It is possible to brute force some Bitcoin addresses, because some people generate their private keys in an insecure manner using “deterministic wallets”. A deterministic wallet is a system of deriving keys from a single starting point known as a seed. The seed allows a user to easily back up and restore a wallet without needing any other information and can in some cases allow the creation of public addresses without the knowledge of the private key. Any (non-zero) 32 bytes can be a private key. So running sha256 over a passphrase gives an apparently random, but brute force-able private key.
Take sha256(“sausage”) for instance:
$ echo -n 'sausage' | sha256sum 30caae2fcb7c34ecadfddc45e0a27e9103bd7cfc87730d7818cc096b1266a683 -
Load up bitaddress and paste that private key into the ‘wallet details’ tab to get the corresponding Bitcoin address, then look it up on blockexplorer:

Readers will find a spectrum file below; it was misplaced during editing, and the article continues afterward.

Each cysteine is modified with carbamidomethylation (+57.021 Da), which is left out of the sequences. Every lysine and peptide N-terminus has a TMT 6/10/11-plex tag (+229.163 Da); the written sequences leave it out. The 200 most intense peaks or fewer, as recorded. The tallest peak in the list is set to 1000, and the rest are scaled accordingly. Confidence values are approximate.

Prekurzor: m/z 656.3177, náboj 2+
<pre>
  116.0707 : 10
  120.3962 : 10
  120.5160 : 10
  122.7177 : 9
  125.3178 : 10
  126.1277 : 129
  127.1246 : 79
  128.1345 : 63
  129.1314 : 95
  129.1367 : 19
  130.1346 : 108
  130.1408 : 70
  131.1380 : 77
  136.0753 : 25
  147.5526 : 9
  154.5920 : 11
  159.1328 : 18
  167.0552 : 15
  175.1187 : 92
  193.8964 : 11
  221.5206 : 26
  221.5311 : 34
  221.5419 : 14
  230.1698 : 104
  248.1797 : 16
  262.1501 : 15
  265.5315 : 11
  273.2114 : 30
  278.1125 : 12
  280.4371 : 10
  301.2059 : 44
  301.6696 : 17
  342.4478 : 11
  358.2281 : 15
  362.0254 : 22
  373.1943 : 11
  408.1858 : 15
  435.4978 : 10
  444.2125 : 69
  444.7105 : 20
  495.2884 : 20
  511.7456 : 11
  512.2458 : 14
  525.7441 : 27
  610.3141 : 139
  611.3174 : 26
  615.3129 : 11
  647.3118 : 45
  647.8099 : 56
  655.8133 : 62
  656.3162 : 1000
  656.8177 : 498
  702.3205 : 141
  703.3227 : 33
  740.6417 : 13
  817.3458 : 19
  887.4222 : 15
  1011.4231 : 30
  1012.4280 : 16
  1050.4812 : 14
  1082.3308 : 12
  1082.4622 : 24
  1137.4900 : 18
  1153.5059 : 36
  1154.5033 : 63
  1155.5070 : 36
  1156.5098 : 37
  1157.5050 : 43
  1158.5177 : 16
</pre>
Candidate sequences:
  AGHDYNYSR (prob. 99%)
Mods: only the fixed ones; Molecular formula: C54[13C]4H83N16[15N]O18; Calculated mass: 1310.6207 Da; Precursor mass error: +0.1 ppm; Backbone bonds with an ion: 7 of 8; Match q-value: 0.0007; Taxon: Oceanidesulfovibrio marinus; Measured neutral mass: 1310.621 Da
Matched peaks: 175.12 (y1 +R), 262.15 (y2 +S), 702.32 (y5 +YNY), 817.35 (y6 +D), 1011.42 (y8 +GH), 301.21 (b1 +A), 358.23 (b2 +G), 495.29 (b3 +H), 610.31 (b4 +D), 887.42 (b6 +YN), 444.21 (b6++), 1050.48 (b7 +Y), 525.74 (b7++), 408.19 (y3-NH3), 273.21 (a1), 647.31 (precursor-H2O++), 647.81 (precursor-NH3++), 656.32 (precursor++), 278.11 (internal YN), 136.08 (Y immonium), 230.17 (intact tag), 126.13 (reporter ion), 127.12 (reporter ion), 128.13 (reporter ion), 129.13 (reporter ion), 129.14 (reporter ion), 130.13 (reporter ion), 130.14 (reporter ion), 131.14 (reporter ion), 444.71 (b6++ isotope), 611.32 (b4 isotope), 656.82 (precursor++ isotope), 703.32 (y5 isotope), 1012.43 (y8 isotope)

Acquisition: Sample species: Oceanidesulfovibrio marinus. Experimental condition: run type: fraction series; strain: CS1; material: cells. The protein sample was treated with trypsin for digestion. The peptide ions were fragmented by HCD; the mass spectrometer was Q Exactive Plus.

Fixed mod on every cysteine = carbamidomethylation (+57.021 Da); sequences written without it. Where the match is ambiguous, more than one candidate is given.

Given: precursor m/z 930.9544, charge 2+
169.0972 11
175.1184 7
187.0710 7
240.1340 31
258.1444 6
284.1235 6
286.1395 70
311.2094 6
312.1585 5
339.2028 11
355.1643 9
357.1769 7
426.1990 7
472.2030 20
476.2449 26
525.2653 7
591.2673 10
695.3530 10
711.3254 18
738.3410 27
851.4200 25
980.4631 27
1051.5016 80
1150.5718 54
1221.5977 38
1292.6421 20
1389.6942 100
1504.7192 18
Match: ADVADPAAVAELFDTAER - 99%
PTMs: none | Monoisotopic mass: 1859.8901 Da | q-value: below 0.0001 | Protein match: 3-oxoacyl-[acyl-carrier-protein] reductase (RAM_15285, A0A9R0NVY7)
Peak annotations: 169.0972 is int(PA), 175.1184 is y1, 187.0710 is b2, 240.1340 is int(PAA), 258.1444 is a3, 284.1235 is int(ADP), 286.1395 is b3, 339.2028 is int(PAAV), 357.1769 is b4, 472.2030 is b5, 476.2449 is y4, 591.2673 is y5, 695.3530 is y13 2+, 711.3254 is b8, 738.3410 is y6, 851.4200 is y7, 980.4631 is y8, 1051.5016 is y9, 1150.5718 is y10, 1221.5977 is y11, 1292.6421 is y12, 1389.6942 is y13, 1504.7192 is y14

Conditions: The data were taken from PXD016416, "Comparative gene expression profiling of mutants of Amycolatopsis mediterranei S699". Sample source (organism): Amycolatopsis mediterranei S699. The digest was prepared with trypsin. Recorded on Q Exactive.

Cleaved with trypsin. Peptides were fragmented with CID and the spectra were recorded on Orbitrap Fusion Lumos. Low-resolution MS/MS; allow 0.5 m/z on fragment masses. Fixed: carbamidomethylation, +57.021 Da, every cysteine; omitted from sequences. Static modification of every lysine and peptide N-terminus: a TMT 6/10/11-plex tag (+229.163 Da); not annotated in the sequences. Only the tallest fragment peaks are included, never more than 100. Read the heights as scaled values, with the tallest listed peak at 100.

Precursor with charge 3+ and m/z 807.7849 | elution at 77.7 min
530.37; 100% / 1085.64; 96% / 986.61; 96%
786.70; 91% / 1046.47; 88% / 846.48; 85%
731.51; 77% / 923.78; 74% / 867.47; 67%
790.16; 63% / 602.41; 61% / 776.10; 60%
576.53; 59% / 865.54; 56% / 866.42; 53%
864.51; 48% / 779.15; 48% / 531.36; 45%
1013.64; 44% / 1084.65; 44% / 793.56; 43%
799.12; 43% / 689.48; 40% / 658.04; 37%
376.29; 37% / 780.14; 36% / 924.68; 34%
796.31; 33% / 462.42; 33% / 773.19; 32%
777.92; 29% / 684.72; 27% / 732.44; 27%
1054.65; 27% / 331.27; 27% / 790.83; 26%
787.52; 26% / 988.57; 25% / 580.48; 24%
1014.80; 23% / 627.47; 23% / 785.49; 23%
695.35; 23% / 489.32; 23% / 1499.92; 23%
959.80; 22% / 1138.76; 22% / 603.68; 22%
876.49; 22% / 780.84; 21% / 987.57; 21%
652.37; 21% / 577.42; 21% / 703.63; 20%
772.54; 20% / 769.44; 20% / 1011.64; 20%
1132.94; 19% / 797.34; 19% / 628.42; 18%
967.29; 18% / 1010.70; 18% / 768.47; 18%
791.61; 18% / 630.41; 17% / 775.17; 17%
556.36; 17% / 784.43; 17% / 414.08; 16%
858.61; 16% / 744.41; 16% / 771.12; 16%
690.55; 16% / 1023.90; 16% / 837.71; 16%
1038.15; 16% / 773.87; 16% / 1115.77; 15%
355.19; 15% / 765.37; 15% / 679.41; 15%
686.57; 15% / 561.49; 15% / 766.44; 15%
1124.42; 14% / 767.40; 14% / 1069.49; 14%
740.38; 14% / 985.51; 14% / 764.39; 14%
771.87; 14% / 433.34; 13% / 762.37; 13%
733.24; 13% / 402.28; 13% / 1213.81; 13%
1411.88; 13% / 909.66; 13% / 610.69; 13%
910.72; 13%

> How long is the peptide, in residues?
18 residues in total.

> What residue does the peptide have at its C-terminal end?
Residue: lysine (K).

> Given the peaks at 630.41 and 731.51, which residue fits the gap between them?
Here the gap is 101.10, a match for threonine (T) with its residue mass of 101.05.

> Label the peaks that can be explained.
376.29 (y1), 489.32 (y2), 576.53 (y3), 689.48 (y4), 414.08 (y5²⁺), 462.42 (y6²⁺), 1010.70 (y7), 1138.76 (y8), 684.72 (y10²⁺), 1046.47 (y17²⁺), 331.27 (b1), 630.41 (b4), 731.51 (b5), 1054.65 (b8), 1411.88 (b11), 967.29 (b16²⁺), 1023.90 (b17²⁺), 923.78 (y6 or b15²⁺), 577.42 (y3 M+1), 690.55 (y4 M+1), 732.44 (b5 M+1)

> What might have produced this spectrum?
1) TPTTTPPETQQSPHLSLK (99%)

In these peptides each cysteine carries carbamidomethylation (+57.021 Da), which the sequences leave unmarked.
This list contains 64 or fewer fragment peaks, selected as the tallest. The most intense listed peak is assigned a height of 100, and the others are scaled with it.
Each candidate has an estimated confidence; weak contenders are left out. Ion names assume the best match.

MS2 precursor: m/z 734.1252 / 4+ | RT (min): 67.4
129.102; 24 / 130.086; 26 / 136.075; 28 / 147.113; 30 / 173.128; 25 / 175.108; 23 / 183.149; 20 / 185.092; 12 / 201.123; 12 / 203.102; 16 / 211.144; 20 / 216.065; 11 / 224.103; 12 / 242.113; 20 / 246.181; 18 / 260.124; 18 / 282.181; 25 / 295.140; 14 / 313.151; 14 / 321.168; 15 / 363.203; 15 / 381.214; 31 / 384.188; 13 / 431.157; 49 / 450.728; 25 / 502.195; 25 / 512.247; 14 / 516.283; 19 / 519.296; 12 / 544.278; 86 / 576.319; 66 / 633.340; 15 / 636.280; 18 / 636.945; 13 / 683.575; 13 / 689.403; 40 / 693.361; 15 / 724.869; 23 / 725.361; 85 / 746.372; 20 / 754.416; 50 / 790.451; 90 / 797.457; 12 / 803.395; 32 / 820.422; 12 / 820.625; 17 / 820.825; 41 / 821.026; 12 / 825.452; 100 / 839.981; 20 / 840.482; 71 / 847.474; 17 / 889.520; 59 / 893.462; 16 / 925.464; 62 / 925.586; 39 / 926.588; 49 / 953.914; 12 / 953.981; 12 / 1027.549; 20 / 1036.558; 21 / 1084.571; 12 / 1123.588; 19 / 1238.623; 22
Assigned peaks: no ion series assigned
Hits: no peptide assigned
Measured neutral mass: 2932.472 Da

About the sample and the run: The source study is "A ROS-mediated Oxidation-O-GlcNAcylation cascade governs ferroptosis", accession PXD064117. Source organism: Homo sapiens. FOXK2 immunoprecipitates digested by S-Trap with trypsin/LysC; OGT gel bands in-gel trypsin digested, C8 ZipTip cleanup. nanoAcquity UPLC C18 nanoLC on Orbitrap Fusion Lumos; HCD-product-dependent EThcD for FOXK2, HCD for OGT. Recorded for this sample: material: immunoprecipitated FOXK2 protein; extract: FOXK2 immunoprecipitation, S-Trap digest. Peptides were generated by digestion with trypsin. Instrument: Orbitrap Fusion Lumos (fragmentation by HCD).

$ GET http://blockexplorer.com/q/getreceivedbyaddress/1TnnhMEgic5g4ttrCQyDopwqTs4hheuNZ; echo 0.01000000
and you’ll see that the address held one bitcent for about 2 days in February 2012.
In reality, Bitcoin addresses are actually the 256-bit SHA hash of an ECDSA public key, so any vulnerabilities in those algorithms would constitute a vulnerability in bitcoin itself. Realistically, however, breaking this level of encryption requires a huge amount of processing power. Coincidentally it requires precisely the same kind of processing power that bitcoin mining requires and in almost every scenario it would be massively more profitable to mine than to hack.